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WIDNES, a municipal borough in the Widnes parliamentary division of Lancashire, England, on the Mersey, 12 m. E.S.E.

from Liverpool, served by the London & North-Western and Lancashire & Yorkshire railways and the Cheshire lines. Pop. (1901) 28,580. It is wholly of modern growth, for in 1851 the population was under 2000. There are capacious docks on the river, which is crossed by a wrought-iron bridge, 1000 ft. long, and 95 in height, completed in 1868, and having two lines of railway and a footpath. Widnes is one of the principal seats of the alkali and soap manufacture, and has also grease-works for locomotives and waggons, copper works, iron-foundries, oil and paint works and sail-cloth manufactories. The barony of Widnes in 1554-1555 was declared to be part of the duchy cf Lancaster. The town was incorporated in 1892, and the corporation consists of a mayor, 6 aldermen and 18 councillors. Area, 3 no acres.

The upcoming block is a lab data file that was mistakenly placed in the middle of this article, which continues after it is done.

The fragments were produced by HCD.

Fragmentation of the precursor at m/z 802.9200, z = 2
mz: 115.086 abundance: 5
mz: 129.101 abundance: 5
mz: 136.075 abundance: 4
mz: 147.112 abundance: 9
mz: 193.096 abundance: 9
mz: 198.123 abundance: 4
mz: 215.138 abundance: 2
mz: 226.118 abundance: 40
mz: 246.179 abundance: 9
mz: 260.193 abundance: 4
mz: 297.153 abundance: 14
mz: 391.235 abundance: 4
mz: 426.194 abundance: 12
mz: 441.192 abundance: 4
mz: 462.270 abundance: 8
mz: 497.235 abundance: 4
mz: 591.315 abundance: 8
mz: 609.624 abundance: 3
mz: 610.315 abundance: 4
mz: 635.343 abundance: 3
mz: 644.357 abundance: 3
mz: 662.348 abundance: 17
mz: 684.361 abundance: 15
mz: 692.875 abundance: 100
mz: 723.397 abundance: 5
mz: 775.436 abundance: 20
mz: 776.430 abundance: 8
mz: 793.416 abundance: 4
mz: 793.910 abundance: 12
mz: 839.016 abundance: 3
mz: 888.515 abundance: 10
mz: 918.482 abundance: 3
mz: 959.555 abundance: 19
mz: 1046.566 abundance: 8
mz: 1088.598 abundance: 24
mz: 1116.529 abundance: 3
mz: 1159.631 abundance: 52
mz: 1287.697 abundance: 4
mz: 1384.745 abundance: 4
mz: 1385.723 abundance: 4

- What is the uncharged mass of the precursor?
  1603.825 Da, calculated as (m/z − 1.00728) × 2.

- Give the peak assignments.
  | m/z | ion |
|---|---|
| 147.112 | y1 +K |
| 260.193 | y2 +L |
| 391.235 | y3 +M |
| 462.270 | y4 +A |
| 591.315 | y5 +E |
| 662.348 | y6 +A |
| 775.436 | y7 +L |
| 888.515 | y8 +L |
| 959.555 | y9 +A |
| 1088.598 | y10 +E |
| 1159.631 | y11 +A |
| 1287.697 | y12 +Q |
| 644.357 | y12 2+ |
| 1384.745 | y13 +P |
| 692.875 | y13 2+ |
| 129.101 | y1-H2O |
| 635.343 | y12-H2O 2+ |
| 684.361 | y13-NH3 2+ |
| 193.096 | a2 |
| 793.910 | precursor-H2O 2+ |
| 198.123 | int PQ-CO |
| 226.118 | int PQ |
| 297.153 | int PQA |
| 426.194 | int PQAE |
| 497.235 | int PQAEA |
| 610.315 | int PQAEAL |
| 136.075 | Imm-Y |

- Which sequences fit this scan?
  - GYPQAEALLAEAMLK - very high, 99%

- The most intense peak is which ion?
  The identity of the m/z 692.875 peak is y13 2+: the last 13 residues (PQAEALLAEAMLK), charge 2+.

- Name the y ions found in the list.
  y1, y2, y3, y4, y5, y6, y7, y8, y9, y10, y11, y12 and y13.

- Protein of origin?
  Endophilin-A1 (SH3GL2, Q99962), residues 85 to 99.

Note - this article incorporates content from Encyclopaedia Britannica, Eleventh Edition, (1910-1911)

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